Character Creation

Don’t Rest Your Head has three mechanical decisions for character creation:

  • When Madness dominates, do you want to fight or flee? You have three boxes to distribute between these responses, and when you go mad you have to check one off and do that thing. If you put them all into Fight, you can’t ever flee from a conflict where Madness dominated, and, conversely, if you put them in Flight, you always have to run when you go crazy. Most players will opt to put two in one and one in the other.
  • What mundane thing are you excellent at? Your Exhaustion Talent is basically your core skill specialty that gets pushed into superhuman levels as you rack up Exhaustion dice. It sets a minimum number of successes equal to your current Exhaustion for related rolls, and if you’re willing to take on more Exhaustion you can add that total to whatever successes you roll. A character on the brink of crashing can expect around 10 successes without any Madness dice if using the Exhaustion Talent. Notably, this can be anything from being an amazing martial artist to a skilled gambler, and the GM is expected to get you opportunities to make it work in the story. Since each player only has one such talent, adjusting the story to make them applicable is easier than games where players might each have several skills to showcase.
  • What dreamlike or insane superpower do you have? Unlike the previous, the character’s Madness Talent isn’t just a mundane skill taken to ridiculous capacity, but a stunt that probably has a limited range of applications but a physics-defying potential. I like to think of them as the kind of things you take for granted in a dreamscape: complete immunity from harm, ability to fly or teleport, limited prescience, etc. The downside of using them is that you’re forced to roll Madness dice to activate them, often in sufficient number to risk an episode. Use your Madness Talent too much and you go crazy.

These three decisions comprise the core of what would be considered character creation in most systems. However, DRYH takes the additional step of actually moving the “answer a few questions about your character” section onto the character sheet proper. Effectively, you have to answer five questions to play the game:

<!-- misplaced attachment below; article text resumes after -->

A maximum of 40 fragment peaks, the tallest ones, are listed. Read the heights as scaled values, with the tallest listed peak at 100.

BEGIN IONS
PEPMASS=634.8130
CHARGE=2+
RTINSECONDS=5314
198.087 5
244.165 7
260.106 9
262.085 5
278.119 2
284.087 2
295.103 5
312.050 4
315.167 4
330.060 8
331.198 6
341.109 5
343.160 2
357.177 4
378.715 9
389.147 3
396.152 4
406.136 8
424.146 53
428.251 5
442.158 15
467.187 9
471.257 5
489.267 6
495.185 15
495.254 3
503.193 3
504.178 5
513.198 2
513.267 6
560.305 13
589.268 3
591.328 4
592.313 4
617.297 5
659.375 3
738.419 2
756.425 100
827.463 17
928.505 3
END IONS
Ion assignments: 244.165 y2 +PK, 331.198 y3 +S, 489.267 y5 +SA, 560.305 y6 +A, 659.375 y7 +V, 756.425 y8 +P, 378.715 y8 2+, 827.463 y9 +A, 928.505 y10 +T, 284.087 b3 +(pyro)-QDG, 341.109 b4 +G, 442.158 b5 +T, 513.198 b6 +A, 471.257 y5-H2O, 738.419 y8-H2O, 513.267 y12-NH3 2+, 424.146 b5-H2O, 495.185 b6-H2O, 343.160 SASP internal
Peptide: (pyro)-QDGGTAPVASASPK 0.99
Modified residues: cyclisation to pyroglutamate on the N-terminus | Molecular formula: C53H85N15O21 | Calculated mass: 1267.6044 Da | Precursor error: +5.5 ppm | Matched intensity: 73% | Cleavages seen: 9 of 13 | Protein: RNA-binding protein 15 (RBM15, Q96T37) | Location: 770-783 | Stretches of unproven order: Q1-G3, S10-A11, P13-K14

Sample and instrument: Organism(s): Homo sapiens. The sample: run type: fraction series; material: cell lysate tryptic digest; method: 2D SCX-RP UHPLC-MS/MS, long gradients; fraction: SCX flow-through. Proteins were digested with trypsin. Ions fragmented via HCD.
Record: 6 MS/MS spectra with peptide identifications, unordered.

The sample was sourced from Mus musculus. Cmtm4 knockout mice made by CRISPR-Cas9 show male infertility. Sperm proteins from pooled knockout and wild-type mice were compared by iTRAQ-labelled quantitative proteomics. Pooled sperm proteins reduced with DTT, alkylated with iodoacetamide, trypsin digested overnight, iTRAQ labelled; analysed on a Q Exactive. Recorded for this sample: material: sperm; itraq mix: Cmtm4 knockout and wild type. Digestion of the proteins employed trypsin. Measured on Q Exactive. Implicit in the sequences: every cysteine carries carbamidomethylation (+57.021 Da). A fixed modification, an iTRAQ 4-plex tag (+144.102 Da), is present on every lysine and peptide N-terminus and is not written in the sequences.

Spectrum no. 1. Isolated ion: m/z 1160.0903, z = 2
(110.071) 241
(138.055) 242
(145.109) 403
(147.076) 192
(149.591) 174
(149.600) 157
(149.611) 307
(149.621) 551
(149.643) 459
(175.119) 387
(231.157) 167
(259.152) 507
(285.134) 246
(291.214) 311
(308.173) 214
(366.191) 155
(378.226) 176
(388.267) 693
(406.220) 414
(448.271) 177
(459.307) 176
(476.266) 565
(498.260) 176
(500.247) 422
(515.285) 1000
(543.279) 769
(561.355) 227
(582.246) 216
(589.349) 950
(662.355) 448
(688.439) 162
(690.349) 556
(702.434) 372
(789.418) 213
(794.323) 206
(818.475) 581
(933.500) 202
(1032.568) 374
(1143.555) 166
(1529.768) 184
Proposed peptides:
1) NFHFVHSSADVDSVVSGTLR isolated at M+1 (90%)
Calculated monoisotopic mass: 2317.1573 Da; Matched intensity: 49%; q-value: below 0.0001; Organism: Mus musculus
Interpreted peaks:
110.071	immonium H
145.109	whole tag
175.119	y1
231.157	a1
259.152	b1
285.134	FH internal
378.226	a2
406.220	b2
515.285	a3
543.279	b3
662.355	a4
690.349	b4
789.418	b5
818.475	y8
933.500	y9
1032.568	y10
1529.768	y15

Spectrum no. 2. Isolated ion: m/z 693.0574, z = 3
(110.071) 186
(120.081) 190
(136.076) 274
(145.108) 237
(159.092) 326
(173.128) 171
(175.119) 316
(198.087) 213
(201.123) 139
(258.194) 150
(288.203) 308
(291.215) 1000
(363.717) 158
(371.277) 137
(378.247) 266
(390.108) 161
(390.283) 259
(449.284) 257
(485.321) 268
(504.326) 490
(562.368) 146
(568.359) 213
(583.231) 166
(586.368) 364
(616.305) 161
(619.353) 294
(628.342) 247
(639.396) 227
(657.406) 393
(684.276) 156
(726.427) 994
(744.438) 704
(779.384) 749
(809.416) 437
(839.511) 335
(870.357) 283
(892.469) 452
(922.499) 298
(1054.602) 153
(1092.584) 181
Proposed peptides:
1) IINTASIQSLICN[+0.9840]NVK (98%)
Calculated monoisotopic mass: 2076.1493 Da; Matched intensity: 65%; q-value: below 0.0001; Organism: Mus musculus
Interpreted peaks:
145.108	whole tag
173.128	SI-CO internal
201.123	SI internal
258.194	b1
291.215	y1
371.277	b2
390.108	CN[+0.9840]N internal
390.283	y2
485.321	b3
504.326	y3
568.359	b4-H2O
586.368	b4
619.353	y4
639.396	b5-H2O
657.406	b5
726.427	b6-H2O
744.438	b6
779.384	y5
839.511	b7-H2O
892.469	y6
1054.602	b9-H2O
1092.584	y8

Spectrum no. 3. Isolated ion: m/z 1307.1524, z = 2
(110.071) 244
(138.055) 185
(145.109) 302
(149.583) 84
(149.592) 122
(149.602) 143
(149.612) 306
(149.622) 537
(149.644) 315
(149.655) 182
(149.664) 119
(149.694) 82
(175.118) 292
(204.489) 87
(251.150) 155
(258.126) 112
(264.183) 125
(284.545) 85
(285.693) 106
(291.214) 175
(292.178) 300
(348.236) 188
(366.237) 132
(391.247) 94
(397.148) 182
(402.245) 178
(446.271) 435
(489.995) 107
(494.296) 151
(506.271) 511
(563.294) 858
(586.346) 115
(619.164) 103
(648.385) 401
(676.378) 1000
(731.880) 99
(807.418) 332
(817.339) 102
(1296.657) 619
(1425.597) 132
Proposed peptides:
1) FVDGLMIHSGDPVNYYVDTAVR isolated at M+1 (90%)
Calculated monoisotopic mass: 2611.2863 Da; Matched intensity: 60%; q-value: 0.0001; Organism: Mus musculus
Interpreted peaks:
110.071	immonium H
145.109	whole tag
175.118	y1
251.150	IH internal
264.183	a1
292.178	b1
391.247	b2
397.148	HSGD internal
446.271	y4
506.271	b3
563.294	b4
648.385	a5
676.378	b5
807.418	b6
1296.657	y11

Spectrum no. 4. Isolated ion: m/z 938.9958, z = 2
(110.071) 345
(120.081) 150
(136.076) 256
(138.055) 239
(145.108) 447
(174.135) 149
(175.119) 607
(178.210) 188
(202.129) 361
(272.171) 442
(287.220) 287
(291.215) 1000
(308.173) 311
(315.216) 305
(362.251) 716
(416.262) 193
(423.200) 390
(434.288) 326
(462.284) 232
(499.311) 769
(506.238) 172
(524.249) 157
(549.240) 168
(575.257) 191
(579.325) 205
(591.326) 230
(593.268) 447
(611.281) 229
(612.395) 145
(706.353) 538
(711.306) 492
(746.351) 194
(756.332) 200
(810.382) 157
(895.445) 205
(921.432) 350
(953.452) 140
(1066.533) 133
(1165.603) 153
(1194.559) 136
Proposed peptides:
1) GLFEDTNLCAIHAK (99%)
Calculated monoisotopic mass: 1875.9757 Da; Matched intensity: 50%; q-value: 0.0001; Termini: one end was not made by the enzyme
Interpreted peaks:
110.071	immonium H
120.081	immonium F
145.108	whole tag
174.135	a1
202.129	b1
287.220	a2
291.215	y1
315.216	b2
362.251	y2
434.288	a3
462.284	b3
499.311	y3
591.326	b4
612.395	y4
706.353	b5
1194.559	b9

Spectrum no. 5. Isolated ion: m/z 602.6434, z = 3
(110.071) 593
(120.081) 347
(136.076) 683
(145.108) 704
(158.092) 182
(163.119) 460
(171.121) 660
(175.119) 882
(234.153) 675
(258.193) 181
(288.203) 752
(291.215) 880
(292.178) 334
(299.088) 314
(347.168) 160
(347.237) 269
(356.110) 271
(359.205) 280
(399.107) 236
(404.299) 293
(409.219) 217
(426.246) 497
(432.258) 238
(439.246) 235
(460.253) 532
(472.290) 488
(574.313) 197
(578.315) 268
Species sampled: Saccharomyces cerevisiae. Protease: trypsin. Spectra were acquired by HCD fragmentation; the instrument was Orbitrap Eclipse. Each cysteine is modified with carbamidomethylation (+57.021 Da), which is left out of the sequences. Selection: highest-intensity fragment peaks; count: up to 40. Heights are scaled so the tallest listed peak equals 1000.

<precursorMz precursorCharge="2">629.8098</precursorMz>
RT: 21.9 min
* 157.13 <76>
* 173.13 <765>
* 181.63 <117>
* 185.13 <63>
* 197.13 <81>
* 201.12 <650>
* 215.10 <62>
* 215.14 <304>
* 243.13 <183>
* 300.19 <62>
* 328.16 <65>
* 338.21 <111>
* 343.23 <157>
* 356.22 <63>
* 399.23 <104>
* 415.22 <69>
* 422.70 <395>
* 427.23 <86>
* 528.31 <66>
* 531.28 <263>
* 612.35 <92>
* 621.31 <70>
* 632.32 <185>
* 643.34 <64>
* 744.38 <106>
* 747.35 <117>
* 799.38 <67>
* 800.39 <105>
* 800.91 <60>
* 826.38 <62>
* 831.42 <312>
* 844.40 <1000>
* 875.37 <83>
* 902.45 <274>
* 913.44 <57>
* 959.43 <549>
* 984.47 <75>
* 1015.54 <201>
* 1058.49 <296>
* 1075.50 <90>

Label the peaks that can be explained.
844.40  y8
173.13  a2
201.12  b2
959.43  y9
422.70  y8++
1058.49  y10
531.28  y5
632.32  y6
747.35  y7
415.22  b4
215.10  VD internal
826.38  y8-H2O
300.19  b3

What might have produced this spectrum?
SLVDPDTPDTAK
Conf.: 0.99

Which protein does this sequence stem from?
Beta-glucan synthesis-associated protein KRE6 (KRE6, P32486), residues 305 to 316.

• Why can’t you sleep?
  • What image do you present to people?
  • What are you really like?
  • Where do you see your character going?
  • What just happened to you?

The first four questions are really useful for a GM throwing together a long-term plot, as they let you get a bead on the character and force the player to explicitly tell you where the character’s arc started and where he or she would like to see it go. The last question is the important one for a one-shot or introductory session, however. It effectively asks the player to write the kicker for his or her introductory scene and make up something really weird and awful. This serves as immediate fuel for the GM to figure out the structure of the first session based on what crazy things the players asked for. When you’ve been handed a father being consumed by demons in a tech heist gone wrong, a gang of thugs stealing a courier’s mysterious package, a hot date suddenly transforming into a terrible monster, and a missing girlfriend, the game almost literally writes itself.

In the session I ran, the players actually barely used the mechanical elements on their sheets. They were terrified of risking Madness dice, so basically only used their Madness Talents at the climax (and only one character went crazy to suffer consequences described in more detail here). They used their Exhaustion Talents more often, but really didn’t want to take the guaranteed Exhaustion increase for the full version of the talent very often, so the passive (minimum success) benefit was the primary benefit.

But the five question defined the entire play experience from beginning to end.

A lot of games have a list of questions you’re supposed to answer about your character. In my experience, it’s very rare for anyone to actually answer them verbatim and write them down, slightly less rare for a player to think about them and maybe share those thoughts with the GM, and most common for them to get mostly ignored. We’re experienced roleplayers, obviously we know how to make a character more robust than just a list of stats.

But in those cases, even if the player has built up a robust character in his or her head, it might take the GM several sessions to get a handle on what the player actually wants out of the game. DRYH forces you to put the most significant answers on the sheet, and players hate an empty area on a character sheet that they can fill in. Then all those details are there for the GM to use in planning. Most importantly, it forces them to actually tell you exactly what kind of grief they want you to visit upon their characters. And that’s huge.

The character creation in DRYH is superficially lighter than a lot of the more freeform indie systems out there. But it forces each player to collaborate in generating the kind of game they want to play from the outset, and that’s something even the most mechanically complex systems rarely do.

Part 3